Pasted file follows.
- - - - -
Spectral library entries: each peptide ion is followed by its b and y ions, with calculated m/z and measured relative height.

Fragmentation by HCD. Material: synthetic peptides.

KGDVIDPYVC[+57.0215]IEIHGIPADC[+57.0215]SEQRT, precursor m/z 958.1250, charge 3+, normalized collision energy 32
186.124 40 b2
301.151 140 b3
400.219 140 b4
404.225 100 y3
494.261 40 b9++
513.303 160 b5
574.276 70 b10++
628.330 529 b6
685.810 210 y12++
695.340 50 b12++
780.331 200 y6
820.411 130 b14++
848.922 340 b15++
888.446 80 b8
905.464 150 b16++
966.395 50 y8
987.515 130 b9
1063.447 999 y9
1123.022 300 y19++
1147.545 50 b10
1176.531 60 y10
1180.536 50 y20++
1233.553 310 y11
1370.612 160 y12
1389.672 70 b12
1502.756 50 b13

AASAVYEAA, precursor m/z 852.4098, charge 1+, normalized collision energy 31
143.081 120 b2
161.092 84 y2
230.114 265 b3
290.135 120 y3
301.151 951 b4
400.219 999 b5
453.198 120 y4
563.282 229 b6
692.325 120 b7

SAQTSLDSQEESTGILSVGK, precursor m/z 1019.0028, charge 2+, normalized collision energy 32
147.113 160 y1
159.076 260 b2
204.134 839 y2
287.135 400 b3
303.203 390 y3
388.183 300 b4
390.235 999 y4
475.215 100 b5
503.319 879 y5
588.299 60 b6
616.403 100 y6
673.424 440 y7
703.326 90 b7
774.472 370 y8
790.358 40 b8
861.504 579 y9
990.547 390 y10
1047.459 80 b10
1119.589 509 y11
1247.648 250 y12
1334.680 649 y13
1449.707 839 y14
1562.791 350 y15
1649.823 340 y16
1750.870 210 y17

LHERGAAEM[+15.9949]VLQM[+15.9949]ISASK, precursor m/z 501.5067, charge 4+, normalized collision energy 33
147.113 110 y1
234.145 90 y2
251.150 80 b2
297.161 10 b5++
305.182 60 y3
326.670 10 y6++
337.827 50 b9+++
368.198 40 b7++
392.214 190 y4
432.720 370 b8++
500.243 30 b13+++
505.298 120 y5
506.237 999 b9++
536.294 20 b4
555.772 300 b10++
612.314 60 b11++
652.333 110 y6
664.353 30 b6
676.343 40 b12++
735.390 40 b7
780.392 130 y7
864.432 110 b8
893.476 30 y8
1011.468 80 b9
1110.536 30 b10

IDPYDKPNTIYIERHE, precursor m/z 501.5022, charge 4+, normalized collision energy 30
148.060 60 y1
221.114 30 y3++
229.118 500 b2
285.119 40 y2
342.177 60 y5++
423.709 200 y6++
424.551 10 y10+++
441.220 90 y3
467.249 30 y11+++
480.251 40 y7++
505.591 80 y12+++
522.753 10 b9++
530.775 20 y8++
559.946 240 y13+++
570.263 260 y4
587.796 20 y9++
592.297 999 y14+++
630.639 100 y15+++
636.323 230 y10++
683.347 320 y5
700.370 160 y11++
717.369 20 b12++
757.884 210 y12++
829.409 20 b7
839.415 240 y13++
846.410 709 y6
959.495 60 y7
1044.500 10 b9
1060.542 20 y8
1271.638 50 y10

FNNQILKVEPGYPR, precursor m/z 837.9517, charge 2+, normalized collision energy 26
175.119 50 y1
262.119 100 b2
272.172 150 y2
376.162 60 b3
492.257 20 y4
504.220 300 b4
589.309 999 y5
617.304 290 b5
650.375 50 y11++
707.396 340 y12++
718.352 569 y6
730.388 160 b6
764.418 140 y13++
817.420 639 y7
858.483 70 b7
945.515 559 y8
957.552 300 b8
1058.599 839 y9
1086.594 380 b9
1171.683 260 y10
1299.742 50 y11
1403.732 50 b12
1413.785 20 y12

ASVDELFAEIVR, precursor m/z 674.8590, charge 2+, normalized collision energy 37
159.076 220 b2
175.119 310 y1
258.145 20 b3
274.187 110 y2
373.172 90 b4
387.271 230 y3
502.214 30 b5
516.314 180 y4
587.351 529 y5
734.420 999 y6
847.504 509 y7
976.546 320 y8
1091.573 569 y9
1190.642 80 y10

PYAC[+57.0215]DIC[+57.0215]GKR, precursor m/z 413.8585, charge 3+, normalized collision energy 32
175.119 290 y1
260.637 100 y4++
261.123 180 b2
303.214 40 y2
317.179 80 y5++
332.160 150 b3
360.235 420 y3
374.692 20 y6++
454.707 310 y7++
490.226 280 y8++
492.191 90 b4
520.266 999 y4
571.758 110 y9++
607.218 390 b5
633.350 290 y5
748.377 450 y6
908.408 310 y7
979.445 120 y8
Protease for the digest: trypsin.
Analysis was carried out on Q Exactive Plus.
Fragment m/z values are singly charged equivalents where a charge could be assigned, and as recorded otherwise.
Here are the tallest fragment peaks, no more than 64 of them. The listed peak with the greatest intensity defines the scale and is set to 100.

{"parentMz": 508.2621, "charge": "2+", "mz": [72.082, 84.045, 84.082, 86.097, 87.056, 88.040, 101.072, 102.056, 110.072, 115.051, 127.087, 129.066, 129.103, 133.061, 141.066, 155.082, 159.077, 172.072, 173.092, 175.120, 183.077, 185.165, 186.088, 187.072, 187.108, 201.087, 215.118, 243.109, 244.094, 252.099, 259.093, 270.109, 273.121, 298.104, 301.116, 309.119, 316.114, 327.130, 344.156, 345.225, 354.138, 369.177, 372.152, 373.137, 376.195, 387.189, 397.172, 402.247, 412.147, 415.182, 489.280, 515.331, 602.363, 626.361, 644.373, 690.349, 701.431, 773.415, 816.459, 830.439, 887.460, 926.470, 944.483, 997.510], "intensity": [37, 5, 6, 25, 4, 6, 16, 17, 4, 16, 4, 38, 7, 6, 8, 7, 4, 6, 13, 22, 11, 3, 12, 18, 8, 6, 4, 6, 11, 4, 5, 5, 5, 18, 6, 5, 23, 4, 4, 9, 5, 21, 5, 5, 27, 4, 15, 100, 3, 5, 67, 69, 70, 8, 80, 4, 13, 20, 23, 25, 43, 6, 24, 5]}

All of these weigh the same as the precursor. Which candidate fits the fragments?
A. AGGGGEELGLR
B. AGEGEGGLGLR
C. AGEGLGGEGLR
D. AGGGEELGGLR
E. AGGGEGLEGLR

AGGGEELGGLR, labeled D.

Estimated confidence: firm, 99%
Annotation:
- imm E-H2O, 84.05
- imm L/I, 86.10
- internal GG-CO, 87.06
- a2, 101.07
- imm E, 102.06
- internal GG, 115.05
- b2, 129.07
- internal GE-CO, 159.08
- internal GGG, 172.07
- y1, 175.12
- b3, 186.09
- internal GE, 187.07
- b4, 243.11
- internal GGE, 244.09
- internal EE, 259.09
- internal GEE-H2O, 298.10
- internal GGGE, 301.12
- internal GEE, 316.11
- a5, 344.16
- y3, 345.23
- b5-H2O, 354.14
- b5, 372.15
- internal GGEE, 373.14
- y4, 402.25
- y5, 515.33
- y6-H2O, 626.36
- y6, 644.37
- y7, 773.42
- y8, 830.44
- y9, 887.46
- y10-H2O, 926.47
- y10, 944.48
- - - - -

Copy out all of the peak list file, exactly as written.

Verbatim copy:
Spectral library entries: each peptide ion is followed by its b and y ions, with calculated m/z and measured relative height.

Fragmentation by HCD. Material: synthetic peptides.

KGDVIDPYVC[+57.0215]IEIHGIPADC[+57.0215]SEQRT, precursor m/z 958.1250, charge 3+, normalized collision energy 32
186.124 40 b2
301.151 140 b3
400.219 140 b4
404.225 100 y3
494.261 40 b9++
513.303 160 b5
574.276 70 b10++
628.330 529 b6
685.810 210 y12++
695.340 50 b12++
780.331 200 y6
820.411 130 b14++
848.922 340 b15++
888.446 80 b8
905.464 150 b16++
966.395 50 y8
987.515 130 b9
1063.447 999 y9
1123.022 300 y19++
1147.545 50 b10
1176.531 60 y10
1180.536 50 y20++
1233.553 310 y11
1370.612 160 y12
1389.672 70 b12
1502.756 50 b13

AASAVYEAA, precursor m/z 852.4098, charge 1+, normalized collision energy 31
143.081 120 b2
161.092 84 y2
230.114 265 b3
290.135 120 y3
301.151 951 b4
400.219 999 b5
453.198 120 y4
563.282 229 b6
692.325 120 b7

SAQTSLDSQEESTGILSVGK, precursor m/z 1019.0028, charge 2+, normalized collision energy 32
147.113 160 y1
159.076 260 b2
204.134 839 y2
287.135 400 b3
303.203 390 y3
388.183 300 b4
390.235 999 y4
475.215 100 b5
503.319 879 y5
588.299 60 b6
616.403 100 y6
673.424 440 y7
703.326 90 b7
774.472 370 y8
790.358 40 b8
861.504 579 y9
990.547 390 y10
1047.459 80 b10
1119.589 509 y11
1247.648 250 y12
1334.680 649 y13
1449.707 839 y14
1562.791 350 y15
1649.823 340 y16
1750.870 210 y17

LHERGAAEM[+15.9949]VLQM[+15.9949]ISASK, precursor m/z 501.5067, charge 4+, normalized collision energy 33
147.113 110 y1
234.145 90 y2
251.150 80 b2
297.161 10 b5++
305.182 60 y3
326.670 10 y6++
337.827 50 b9+++
368.198 40 b7++
392.214 190 y4
432.720 370 b8++
500.243 30 b13+++
505.298 120 y5
506.237 999 b9++
536.294 20 b4
555.772 300 b10++
612.314 60 b11++
652.333 110 y6
664.353 30 b6
676.343 40 b12++
735.390 40 b7
780.392 130 y7
864.432 110 b8
893.476 30 y8
1011.468 80 b9
1110.536 30 b10

IDPYDKPNTIYIERHE, precursor m/z 501.5022, charge 4+, normalized collision energy 30
148.060 60 y1
221.114 30 y3++
229.118 500 b2
285.119 40 y2
342.177 60 y5++
423.709 200 y6++
424.551 10 y10+++
441.220 90 y3
467.249 30 y11+++
480.251 40 y7++
505.591 80 y12+++
522.753 10 b9++
530.775 20 y8++
559.946 240 y13+++
570.263 260 y4
587.796 20 y9++
592.297 999 y14+++
630.639 100 y15+++
636.323 230 y10++
683.347 320 y5
700.370 160 y11++
717.369 20 b12++
757.884 210 y12++
829.409 20 b7
839.415 240 y13++
846.410 709 y6
959.495 60 y7
1044.500 10 b9
1060.542 20 y8
1271.638 50 y10

FNNQILKVEPGYPR, precursor m/z 837.9517, charge 2+, normalized collision energy 26
175.119 50 y1
262.119 100 b2
272.172 150 y2
376.162 60 b3
492.257 20 y4
504.220 300 b4
589.309 999 y5
617.304 290 b5
650.375 50 y11++
707.396 340 y12++
718.352 569 y6
730.388 160 b6
764.418 140 y13++
817.420 639 y7
858.483 70 b7
945.515 559 y8
957.552 300 b8
1058.599 839 y9
1086.594 380 b9
1171.683 260 y10
1299.742 50 y11
1403.732 50 b12
1413.785 20 y12

ASVDELFAEIVR, precursor m/z 674.8590, charge 2+, normalized collision energy 37
159.076 220 b2
175.119 310 y1
258.145 20 b3
274.187 110 y2
373.172 90 b4
387.271 230 y3
502.214 30 b5
516.314 180 y4
587.351 529 y5
734.420 999 y6
847.504 509 y7
976.546 320 y8
1091.573 569 y9
1190.642 80 y10

PYAC[+57.0215]DIC[+57.0215]GKR, precursor m/z 413.8585, charge 3+, normalized collision energy 32
175.119 290 y1
260.637 100 y4++
261.123 180 b2
303.214 40 y2
317.179 80 y5++
332.160 150 b3
360.235 420 y3
374.692 20 y6++
454.707 310 y7++
490.226 280 y8++
492.191 90 b4
520.266 999 y4
571.758 110 y9++
607.218 390 b5
633.350 290 y5
748.377 450 y6
908.408 310 y7
979.445 120 y8
Protease for the digest: trypsin.
Analysis was carried out on Q Exactive Plus.
Fragment m/z values are singly charged equivalents where a charge could be assigned, and as recorded otherwise.
Here are the tallest fragment peaks, no more than 64 of them. The listed peak with the greatest intensity defines the scale and is set to 100.

{"parentMz": 508.2621, "charge": "2+", "mz": [72.082, 84.045, 84.082, 86.097, 87.056, 88.040, 101.072, 102.056, 110.072, 115.051, 127.087, 129.066, 129.103, 133.061, 141.066, 155.082, 159.077, 172.072, 173.092, 175.120, 183.077, 185.165, 186.088, 187.072, 187.108, 201.087, 215.118, 243.109, 244.094, 252.099, 259.093, 270.109, 273.121, 298.104, 301.116, 309.119, 316.114, 327.130, 344.156, 345.225, 354.138, 369.177, 372.152, 373.137, 376.195, 387.189, 397.172, 402.247, 412.147, 415.182, 489.280, 515.331, 602.363, 626.361, 644.373, 690.349, 701.431, 773.415, 816.459, 830.439, 887.460, 926.470, 944.483, 997.510], "intensity": [37, 5, 6, 25, 4, 6, 16, 17, 4, 16, 4, 38, 7, 6, 8, 7, 4, 6, 13, 22, 11, 3, 12, 18, 8, 6, 4, 6, 11, 4, 5, 5, 5, 18, 6, 5, 23, 4, 4, 9, 5, 21, 5, 5, 27, 4, 15, 100, 3, 5, 67, 69, 70, 8, 80, 4, 13, 20, 23, 25, 43, 6, 24, 5]}

All of these weigh the same as the precursor. Which candidate fits the fragments?
A. AGGGGEELGLR
B. AGEGEGGLGLR
C. AGEGLGGEGLR
D. AGGGEELGGLR
E. AGGGEGLEGLR

AGGGEELGGLR, labeled D.

Estimated confidence: firm, 99%
Annotation:
- imm E-H2O, 84.05
- imm L/I, 86.10
- internal GG-CO, 87.06
- a2, 101.07
- imm E, 102.06
- internal GG, 115.05
- b2, 129.07
- internal GE-CO, 159.08
- internal GGG, 172.07
- y1, 175.12
- b3, 186.09
- internal GE, 187.07
- b4, 243.11
- internal GGE, 244.09
- internal EE, 259.09
- internal GEE-H2O, 298.10
- internal GGGE, 301.12
- internal GEE, 316.11
- a5, 344.16
- y3, 345.23
- b5-H2O, 354.14
- b5, 372.15
- internal GGEE, 373.14
- y4, 402.25
- y5, 515.33
- y6-H2O, 626.36
- y6, 644.37
- y7, 773.42
- y8, 830.44
- y9, 887.46
- y10-H2O, 926.47
- y10, 944.48